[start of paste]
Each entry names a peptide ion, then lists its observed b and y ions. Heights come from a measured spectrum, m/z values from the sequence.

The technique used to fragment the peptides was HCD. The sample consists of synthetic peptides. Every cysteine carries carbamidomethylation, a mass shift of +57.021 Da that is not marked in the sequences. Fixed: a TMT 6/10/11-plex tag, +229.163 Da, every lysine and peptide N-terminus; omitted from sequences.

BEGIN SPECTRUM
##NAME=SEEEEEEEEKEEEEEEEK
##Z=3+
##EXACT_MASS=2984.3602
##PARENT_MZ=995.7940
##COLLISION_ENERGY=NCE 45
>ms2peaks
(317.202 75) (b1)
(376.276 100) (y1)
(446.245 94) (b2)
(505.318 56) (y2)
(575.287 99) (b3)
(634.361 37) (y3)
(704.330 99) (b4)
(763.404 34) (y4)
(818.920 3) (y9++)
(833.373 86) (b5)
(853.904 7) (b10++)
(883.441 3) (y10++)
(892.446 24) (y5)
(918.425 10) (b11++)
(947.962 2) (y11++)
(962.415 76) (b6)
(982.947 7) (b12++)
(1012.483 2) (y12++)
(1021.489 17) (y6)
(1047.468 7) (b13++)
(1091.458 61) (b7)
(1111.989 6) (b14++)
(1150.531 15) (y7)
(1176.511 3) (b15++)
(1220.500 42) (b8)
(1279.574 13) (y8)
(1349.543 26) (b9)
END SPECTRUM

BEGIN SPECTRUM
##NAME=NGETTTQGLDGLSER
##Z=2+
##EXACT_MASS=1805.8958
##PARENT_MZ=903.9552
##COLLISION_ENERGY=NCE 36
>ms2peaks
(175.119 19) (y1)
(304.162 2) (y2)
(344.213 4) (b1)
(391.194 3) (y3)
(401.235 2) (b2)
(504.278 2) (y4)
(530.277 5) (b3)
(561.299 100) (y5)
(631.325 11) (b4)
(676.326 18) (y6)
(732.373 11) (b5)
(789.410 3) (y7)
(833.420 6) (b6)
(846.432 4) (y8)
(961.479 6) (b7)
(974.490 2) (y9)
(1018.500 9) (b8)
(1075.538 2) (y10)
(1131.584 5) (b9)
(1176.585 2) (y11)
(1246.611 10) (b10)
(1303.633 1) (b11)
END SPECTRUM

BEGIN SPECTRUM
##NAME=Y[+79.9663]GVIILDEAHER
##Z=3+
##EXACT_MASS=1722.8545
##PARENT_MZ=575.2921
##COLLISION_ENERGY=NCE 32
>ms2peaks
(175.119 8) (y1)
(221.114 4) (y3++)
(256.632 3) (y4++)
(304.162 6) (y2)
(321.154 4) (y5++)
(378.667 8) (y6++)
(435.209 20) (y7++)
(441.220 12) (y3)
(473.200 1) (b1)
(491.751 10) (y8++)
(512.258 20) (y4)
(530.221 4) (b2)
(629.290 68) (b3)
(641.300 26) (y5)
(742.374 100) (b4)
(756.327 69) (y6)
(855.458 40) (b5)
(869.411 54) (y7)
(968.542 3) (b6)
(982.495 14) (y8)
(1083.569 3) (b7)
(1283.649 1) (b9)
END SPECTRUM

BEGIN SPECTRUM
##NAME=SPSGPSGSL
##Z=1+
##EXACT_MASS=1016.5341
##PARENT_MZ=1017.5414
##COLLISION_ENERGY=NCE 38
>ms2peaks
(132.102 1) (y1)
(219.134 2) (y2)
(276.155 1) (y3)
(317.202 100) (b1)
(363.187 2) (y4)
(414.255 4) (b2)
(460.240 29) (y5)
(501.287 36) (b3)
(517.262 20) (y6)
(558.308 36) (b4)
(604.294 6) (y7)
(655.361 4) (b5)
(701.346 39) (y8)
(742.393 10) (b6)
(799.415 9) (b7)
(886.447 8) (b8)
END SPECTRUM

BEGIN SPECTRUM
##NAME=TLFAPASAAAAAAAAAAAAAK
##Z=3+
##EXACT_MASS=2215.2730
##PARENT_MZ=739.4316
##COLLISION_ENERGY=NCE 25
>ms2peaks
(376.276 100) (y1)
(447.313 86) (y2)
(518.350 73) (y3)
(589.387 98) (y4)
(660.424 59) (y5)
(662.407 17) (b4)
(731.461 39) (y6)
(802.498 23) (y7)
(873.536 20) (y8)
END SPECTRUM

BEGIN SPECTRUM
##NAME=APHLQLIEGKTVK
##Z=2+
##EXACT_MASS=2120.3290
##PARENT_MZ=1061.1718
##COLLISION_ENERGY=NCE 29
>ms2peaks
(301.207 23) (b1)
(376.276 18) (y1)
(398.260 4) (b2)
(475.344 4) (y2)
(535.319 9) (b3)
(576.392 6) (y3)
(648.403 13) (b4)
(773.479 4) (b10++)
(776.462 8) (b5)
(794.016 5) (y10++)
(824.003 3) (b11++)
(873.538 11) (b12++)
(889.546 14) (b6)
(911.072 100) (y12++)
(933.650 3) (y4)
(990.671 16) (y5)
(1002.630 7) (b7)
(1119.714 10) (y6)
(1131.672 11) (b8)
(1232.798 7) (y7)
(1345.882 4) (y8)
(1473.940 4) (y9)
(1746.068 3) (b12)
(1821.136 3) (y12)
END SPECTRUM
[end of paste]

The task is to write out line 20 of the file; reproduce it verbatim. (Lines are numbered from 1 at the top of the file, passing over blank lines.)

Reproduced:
(853.904 7) (b10++)